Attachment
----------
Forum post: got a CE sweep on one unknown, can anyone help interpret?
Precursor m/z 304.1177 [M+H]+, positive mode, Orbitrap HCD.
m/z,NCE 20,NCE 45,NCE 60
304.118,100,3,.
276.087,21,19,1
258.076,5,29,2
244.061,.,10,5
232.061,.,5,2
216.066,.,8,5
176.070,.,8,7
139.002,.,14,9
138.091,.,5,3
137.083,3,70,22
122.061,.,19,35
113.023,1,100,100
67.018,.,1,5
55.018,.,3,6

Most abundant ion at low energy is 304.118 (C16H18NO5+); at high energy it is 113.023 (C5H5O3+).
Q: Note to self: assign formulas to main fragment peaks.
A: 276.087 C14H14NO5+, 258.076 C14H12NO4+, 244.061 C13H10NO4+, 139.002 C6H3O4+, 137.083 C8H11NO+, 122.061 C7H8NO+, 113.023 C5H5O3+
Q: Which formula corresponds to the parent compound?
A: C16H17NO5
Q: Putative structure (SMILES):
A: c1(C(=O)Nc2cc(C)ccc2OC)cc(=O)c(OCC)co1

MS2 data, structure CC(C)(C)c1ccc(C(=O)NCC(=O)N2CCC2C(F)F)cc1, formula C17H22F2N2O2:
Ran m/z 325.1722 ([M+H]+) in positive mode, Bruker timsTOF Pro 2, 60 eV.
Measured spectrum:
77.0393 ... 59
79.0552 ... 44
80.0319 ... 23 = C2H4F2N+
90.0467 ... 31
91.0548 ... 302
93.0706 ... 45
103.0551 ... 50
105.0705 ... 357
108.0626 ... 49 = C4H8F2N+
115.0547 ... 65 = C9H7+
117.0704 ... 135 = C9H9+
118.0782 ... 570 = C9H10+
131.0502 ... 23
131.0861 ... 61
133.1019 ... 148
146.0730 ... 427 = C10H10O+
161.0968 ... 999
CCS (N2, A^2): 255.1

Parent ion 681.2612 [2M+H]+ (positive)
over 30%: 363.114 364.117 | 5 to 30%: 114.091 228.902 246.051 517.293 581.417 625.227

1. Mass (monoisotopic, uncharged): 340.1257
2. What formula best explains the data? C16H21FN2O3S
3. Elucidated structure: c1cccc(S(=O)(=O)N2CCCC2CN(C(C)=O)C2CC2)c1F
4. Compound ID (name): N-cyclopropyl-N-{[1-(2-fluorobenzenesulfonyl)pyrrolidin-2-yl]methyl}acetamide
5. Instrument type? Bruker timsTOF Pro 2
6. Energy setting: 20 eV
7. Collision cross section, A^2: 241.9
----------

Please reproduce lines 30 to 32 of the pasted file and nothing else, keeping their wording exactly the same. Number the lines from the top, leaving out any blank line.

80.0319 ... 23 = C2H4F2N+
90.0467 ... 31
91.0548 ... 302